Look to the skies Sunday and Monday night – or better yet, super early Monday and Tuesday morning – for what National Geographic says should be "the best celestial fireworks show of the year."
Each year in August, the Earth passes through a cloud of debris from the Swift-Tuttle comet, resulting in a spectacular show for Northern Hemisphere residents called the Perseid meteor shower. The prolific shower has been known to produce 60, 70 or even 100 visible "shooting stars" per hour.
"Get out of the city and the lights to give yourself a chance to see them," said Astronomy magazine's Michael Bakich. "There will be a dozen 'ooh' moments in that hour. Ones where everyone will say, 'Did you see that?'"
And with the Perseids, people are particularly likely to see spectacular meteors called fireballs that are as bright or brighter than the planets Jupiter or Venus, NASA says.
"As the Earth passes through the dust trail of comets, it encounters debris – some of which can be the size of grapefruit or larger – which [then] can cause fireballs," said Raminder Singh Samra, resident astronomer at the H.R. MacMillan Space Centre in Vancouver, British Columbia.
"The chances of seeing fireballs always increase when there is a strong meteor shower like this one," he added.
In fact, NASA released counts of all fireballs seen by a camera network over the U.S. since 2008, and with 568 such blazes in the last five years, the Perseid shower is by far the most prolific.
And with a waxing crescent moon setting early this year, thus allowing even fainter meteors to be seen, expectations for celestial "fireworks" are particularly high.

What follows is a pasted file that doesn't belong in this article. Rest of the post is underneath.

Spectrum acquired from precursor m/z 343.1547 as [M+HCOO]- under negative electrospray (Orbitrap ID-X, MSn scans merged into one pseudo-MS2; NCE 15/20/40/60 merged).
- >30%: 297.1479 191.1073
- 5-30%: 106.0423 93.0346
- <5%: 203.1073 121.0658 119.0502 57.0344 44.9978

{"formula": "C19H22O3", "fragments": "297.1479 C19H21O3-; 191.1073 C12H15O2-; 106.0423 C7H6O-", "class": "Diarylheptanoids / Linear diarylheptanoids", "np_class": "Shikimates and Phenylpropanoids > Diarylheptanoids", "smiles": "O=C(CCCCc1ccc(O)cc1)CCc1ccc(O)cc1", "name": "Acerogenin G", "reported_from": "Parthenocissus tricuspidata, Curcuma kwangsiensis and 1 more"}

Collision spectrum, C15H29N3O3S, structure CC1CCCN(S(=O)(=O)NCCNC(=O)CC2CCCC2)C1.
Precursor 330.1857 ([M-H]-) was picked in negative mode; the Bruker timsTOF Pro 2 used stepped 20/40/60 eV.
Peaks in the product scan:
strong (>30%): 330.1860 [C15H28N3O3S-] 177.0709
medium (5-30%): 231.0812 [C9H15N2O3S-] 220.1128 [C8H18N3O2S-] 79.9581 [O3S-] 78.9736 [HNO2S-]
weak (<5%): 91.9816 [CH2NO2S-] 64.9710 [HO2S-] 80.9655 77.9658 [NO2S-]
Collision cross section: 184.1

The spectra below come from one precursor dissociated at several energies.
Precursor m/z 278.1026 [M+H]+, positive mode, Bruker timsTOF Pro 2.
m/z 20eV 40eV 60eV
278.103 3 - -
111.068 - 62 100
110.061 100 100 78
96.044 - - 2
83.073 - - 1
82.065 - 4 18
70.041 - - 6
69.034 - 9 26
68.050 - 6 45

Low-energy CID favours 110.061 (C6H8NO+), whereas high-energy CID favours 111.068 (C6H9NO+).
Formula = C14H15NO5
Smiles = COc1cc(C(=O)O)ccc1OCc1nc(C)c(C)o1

The best times for North Americans and Europeans to see the Perseids will be between 1 a.m. and dawn on Monday, Aug. 12, then again later after local nightfall, going into Tuesday morning.
"Wherever you are, expect meteor shower activity to pick up in your local pre-dawn hours," said Samra. "This is due to the side of the Earth that's rotating toward the sun, scooping up more debris from the comet debris trail."
Best of all, there's no need for telescopes or binoculars, because the meteors can be seen all over the sky. Simply lie on your back and look up.
But the best place to look is near the constellation Perseus in the northeastern sky, from which most of the meteors will appear to originate. In fact, that's how the meteor shower gets its name, "Perseids" being derived from the Greek for "sons of Perseus."
To get the best view, find somewhere away from city lights, where the sky is dark and stars readily visible.
"The Milky Way is often a good indicator if you are in a dark site," said Samra. "If you can easily see the Milky Way above your head, then the observing site is dark enough."